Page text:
Abstract: Logging has drastically altered North American forest ecosystems for centuries. While extensive studies have been done to determine the impacts of different silvicultural practices on plant communities, minimal research has evaluated the impacts on wildlife communities, particularly in the Adirondack Mountains. Silvicultural practices may significantly impact wildlife communities due to the disturbances it causes, as well as the way it alters the habitat. We monitored winter wildlife communities in the Forest Ecosystem Research Demonstration Area owned by Paul Smith’s College in the Northern Adirondack Park. By analyzing the data collected by trail cameras, tracks and measuring percent browse, we compared the abundance and diversity of wildlife in three silvicultural treatments (i.e., clearcut, group selection, control). We also collected data regarding the physical aspects of the silvicultural treatment plot (i.e. canopy cover and snow depth) to indicate the kind of available habitat. We found that despite there being the highest average relative activity in group selection, there is no significant relationship between average relative activity and harvest treatment type. Using the Shannon-Weiner Diversity Index, we found that the highest diversity was in control/reference. Due to our limited treatment sample size, we did not have conclusive findings in most areas of our study. However, the highest total tracks and relative activity were found in the clearcuts. We suggest that more research be done on this study in order to eventually make forest management plans that properly account for both plant and wildlife species.
Access: Yes
Literary Rights: On
Major: Biology, Environmental Sciences, Natural Resources Conservation and Management
Year: 2018
Authors: Jacob Adams, Caitlin De Bellis, Tyler Fisk, Hyla Howe, Mark McHugh, Daniel Sutch

Impacts of Maple Syrup Production Programming at the Paul Smith’s College Visitor Interpretive Center

Tue, 04/29/2014 - 12:37
Abstract: Education and interpretation provides strategies and techniques to successfully communicate natural resource and environmental concerns. This research addresses the effectiveness of a community education project at the Paul Smith’s College (PSC) Visitor Interpretive Center (VIC) in the Adirondacks of New York State. Educational programs regarding maple syrup production were designed and evaluated to determine their impact on the local community. The objectives were to offer skills education, raise awareness on a local resource, foster a connection to the land, and offer involvement in the VIC’s community maple project. The goal of maple education at the VIC is to educate the community in an attempt to encourage the growth of an underutilized sustainable local resource that community members can become involved in without degradation of Adirondack forests. Determinations were made using a survey questionnaire provided before and after the programs were performed. Based on the data collected the determination made is that the majority of participants that attended ultimately were interested in becoming involved in maple sugaring using to VIC as a gateway for maple sugaring, primarily as a hobby and outdoor activity. This research has aided in the determination that effective programming at the VIC results in encouraging the community to be involved in maple syrup production. With this determination the VIC will continue to perform the designed educational programs as a service to the community.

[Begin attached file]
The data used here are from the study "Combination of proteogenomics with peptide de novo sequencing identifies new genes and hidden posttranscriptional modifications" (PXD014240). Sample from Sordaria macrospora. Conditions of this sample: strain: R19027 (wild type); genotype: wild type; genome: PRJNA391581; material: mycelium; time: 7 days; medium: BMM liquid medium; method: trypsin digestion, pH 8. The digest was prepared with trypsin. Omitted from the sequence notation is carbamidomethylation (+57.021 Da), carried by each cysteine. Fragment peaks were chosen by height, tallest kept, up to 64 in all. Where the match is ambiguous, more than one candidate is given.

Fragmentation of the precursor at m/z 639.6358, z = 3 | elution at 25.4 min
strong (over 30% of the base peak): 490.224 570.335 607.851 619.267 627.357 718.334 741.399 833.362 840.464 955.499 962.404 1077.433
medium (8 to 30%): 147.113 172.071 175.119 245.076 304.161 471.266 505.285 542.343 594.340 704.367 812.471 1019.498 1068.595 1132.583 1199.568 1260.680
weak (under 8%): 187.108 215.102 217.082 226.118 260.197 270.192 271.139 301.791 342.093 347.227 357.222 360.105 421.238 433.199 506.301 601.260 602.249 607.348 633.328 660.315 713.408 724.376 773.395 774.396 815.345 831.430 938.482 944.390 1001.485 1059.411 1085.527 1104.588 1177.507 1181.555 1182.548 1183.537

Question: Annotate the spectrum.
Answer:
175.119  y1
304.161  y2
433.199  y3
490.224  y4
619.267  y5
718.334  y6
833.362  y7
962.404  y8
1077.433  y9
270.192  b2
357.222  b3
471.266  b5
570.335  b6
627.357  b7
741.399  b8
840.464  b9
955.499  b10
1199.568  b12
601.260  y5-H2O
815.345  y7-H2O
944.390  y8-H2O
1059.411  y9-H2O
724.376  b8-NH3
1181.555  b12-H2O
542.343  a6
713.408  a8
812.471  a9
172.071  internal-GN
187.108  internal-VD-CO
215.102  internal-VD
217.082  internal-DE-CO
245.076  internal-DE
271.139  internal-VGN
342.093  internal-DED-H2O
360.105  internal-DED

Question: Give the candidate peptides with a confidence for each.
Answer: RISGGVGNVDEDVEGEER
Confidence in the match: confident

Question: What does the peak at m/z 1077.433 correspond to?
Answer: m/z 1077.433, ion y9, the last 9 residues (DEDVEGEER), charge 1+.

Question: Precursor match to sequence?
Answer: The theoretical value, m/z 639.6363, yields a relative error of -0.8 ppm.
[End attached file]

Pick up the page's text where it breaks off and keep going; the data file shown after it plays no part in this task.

Access: Yes
Literary Rights: On
Major: Integrative Studies, Recreations, Adventure Travel and Ecotourism
Year: 2014
Authors: Thomas Manitta

A Paul Smith's College Student Recreational Needs Assessment, A Look Into the Recreation and Leisure Needs and Wants of the Students at Paul Smith's College

Mon, 12/03/2012 - 10:44
Abstract: Paul Smith’s College offers its students what seems like an endless amount of recreation and leisure opportunities. In the field of recreation, a needs assessment is the standard used to gauge the level at which the needs and wants of the users, in this case the students of Paul Smith’s College, are being met by the recreation and leisure programming and facilities available to them. An electronically distributed survey was emailed to all currently enrolled students asking them for their responses regarding the current and potential recreation and leisure opportunities available to them. The results were analyzed to concentrate the emerging themes. Suggestions were than produced that will help align available opportunities with the wants and needs of the students. Most of the suggestions deal with changes to programming, such as expanded offerings and extending the hours that programming such as the climbing wall and swimming pool are open. Yet, there were also recommendations made regarding the facilities, such as adding equipment to the climbing wall to enhance safety. The recommendations, which were directly arrived at using the student's responses, aim at bettering the available recreation and leisure opportunities. That in turn would better serve the students, while clarifying needs and wants to the staff associated with campus recreation at Paul Smith's College.